In the legal action signed by the ombudsman, Carlos Alfonso Negret said that the sports leader [Gabriel Camargo] had discriminated against and degraded the players when he said that the League was a breeding ground for lesbianism, “accusing the players of being more “Tomatrago” than men.
Negret considers that the judgments issued by the courts have only been directed to the public retraction of these statements, omitting any type of protection for the soccer players who were directly affected by these unsubstantiated accusations.
She considers that despite the fact that Camargo and the directors of the club apologised through their social networks and web page, no ruling was issued to prevent discriminatory acts, to reduce the inequality gap and [to promote] the inclusion of all women in Colombia.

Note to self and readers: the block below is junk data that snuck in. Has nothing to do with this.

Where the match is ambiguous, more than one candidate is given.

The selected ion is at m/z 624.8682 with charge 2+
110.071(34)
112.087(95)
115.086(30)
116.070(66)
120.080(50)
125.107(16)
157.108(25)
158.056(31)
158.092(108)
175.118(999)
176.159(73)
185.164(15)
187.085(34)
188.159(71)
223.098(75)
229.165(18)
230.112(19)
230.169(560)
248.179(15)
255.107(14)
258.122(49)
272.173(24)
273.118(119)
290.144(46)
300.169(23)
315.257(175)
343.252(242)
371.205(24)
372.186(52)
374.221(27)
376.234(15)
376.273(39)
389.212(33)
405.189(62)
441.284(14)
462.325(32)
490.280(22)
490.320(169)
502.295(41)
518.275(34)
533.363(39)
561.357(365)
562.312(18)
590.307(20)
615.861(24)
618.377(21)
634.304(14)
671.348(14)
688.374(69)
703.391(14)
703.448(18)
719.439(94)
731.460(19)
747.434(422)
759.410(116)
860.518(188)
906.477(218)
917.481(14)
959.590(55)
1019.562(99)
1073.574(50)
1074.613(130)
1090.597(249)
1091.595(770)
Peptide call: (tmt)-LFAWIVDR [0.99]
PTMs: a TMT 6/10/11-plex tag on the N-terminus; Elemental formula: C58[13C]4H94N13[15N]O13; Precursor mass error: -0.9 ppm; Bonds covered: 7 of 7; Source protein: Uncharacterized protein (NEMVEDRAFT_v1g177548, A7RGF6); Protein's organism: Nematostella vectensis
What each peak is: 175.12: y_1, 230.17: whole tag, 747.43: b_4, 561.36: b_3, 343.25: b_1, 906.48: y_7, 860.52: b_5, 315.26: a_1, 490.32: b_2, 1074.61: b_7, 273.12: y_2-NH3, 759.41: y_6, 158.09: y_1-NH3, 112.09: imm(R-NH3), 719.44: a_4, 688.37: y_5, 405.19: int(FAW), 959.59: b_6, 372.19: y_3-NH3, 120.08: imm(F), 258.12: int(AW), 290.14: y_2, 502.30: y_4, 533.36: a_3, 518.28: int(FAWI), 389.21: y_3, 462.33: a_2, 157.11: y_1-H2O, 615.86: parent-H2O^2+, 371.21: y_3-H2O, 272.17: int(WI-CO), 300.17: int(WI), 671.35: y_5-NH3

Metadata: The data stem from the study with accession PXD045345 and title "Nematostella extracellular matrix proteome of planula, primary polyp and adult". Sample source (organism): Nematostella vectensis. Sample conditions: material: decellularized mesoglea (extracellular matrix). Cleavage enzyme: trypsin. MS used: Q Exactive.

En la acción judicial firmada por el defensor del Pueblo, Carlos Alfonso Negret se manifestó que el dirigente deportivo había discriminado y degradado a las futbolistas cuando aseguró que la Liga era un caldo de cultivo para el lesbianismo”, acusando además a las jugadoras de ser más “tomatrago” que los hombres.
Negret considera que los fallos emitidos por la justicia solamente han estado dirigidos a la retractación pública de estas afirmaciones, omitiendo cualquier tipo de protección de las jugadoras de fútbol quienes fueron las directamente afectadas con estos señalamientos sin fundamento.
Considera que pese a que Camargo y las directivas del club hicieron un acto perdón por medio de sus redes sociales y página web no se emitió un pronunciamiento de fondo para evitar actos discriminatorios, disminuir la brecha de desigualdad e inclusión de todas las mujeres en Colombia.